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Tokyo (AFP) Sept 09, 2013
Workers in Japan on Monday began scrapping a large fishing boat that was swept far inland by the 2011 tsunami and became one of the most poignant symbols of the disaster.
A ceremony to bless the ship was held nearby before workers began dismantling the 60-metre (200-foot) vessel, said officials in the city of Kesennuma, which was flattened when huge waves rushed ashore.
The No. 18 Kyotoku-maru had become a much-visited site in the city, and a place to pay homage to some of the more-than 18,000 people who perished.
Some in the local community had wanted to preserve the ship as a monument, but others found it was a painful reminder of the horror of March 2011.
A recent opinion poll found nearly 70 percent of locals wanted it gone, so officials ordered it be broken up and scrapped.
Television footage showed local people and visitors looking on as construction workers began driving stakes into the ground to erect noise baffles around the vessel.
"I don't know if it should be scrapped or not. I have mixed feelings," a female visitor from Hokkaido, northern Japan, told Tokyo Broadcasting System Television.
The work is scheduled to finish by October 19, officials said, while local media reported the raw materials salvaged from the ship will be recycled to part pay the 50 million yen ($500,000) dismantling bill.
"I personally feel such disaster remains should be preserved so that we can keep our memories of the tsunami alive as a bitter but important lesson," said Shunsuke Kumagai, an official at the city's tourist information centre.
"But it can't be helped as the feeling of a majority of residents is more important than anything else.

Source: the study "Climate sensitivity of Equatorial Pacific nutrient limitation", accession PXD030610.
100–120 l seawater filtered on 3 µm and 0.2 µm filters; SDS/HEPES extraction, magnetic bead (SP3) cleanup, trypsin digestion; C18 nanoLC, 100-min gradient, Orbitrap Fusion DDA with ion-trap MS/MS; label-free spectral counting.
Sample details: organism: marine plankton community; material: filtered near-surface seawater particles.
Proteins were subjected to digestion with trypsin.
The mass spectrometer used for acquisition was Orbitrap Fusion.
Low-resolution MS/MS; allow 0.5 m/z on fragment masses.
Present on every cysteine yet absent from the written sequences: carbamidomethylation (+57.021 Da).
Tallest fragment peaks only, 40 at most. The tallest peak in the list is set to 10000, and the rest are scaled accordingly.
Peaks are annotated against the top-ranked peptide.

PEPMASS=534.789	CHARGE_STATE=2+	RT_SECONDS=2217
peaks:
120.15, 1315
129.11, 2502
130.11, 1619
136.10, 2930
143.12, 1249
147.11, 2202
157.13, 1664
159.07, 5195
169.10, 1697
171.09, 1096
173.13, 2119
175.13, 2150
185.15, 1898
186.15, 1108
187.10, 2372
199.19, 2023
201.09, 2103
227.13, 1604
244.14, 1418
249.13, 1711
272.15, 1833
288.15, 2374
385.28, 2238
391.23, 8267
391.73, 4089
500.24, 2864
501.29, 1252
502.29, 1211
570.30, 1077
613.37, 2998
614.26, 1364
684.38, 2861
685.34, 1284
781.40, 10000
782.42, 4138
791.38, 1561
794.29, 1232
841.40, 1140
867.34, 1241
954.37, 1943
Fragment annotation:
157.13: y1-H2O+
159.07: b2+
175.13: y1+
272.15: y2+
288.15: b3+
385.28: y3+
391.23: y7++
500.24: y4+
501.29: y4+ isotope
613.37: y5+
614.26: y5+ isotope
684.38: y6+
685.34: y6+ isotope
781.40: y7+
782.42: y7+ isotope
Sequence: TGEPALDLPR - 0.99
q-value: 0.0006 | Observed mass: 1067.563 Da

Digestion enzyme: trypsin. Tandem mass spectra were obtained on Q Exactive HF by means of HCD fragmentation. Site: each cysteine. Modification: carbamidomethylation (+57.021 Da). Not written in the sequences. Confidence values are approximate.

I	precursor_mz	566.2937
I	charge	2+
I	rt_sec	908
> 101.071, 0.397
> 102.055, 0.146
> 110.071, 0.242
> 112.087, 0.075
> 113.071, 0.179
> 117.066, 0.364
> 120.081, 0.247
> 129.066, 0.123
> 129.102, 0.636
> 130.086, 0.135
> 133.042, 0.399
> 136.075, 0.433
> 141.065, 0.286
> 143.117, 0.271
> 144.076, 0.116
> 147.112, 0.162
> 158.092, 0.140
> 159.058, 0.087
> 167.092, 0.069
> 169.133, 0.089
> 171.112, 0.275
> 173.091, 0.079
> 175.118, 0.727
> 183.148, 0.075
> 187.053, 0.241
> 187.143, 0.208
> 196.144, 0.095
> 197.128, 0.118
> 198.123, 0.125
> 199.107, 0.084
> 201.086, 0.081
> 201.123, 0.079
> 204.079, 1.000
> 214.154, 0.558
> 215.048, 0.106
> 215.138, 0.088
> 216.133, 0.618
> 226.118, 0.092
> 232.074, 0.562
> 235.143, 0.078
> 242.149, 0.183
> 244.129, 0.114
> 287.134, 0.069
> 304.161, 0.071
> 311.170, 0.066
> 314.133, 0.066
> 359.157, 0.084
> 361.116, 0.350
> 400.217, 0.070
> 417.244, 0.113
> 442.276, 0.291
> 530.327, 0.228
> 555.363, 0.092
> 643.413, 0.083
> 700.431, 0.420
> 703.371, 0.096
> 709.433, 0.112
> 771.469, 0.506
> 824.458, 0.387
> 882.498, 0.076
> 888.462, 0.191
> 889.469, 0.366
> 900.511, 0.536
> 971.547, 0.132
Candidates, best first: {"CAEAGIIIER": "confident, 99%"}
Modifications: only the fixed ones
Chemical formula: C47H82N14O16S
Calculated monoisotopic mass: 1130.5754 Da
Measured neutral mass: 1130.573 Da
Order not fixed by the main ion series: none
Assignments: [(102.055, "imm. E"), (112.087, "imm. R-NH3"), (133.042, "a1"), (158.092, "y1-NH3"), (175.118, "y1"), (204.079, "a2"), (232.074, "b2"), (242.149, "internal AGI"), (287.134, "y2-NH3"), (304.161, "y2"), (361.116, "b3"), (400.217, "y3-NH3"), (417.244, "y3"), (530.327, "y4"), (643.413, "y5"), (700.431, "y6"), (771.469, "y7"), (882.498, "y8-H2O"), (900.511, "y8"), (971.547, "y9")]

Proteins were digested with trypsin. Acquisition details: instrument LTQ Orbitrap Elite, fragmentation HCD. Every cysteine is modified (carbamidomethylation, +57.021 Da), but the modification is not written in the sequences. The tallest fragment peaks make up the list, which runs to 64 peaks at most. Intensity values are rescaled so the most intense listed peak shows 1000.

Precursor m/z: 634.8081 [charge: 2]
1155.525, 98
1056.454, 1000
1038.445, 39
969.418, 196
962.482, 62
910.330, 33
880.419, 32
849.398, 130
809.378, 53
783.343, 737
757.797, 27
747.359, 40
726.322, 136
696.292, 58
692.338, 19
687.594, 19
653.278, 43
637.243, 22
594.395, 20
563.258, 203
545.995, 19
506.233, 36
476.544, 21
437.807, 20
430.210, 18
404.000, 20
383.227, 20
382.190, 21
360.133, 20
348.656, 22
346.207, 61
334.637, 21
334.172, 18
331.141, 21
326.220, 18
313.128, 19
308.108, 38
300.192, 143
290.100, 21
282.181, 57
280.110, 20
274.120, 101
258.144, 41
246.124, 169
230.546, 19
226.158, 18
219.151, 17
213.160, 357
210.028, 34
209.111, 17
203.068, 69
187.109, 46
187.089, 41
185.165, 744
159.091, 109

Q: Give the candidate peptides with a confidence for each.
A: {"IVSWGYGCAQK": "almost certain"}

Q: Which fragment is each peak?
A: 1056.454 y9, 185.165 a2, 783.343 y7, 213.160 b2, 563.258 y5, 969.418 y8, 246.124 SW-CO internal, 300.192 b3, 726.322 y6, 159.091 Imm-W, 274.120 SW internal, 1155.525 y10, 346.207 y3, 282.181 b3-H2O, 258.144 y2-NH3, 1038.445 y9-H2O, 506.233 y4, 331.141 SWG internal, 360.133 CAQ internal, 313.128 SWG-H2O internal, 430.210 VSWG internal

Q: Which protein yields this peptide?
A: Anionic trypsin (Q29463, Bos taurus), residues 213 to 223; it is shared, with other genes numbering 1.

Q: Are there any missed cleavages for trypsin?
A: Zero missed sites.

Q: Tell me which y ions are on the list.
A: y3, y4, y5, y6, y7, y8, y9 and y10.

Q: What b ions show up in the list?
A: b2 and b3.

"However, there still are many other structures here showing the power of the tsunami. By encouraging visits to such places, we can explain the full extent of the horror of the disaster to many people."
The information centre now organises a "disaster tour" where survivors take visitors around the area to help them understand what happened and how it is still affecting those whose lives or livelihoods were ruined.
Japan's Jiji Press news agency quoted the ship's owner as saying: "I apologise for troubling disaster sufferers with the presence of the ship, but it helped show the dangers of the tsunami."
The stranded vessel was swept around 500 metres (yards) inland by the tsunami on March 11, 2011, and survived a subsequent fire that engulfed the small city on Japan's northeast coast.
Since then, the partially charred blue and red vessel has rested in the middle of a residential district, drawing visitors who pray and leave flowers at the site.
Kesennuma is one of a number of destinations for people from other parts of Japan to go and witness the aftermath of the disaster, which left many thousands homeless and devastated a vast swathe of prime agricultural land.
In Rikuzentakata the sole surviving pine tree from a forest of 70,000 has undergone 150 million yen of reinforcement to prop it up and has now become a must-see for visitors.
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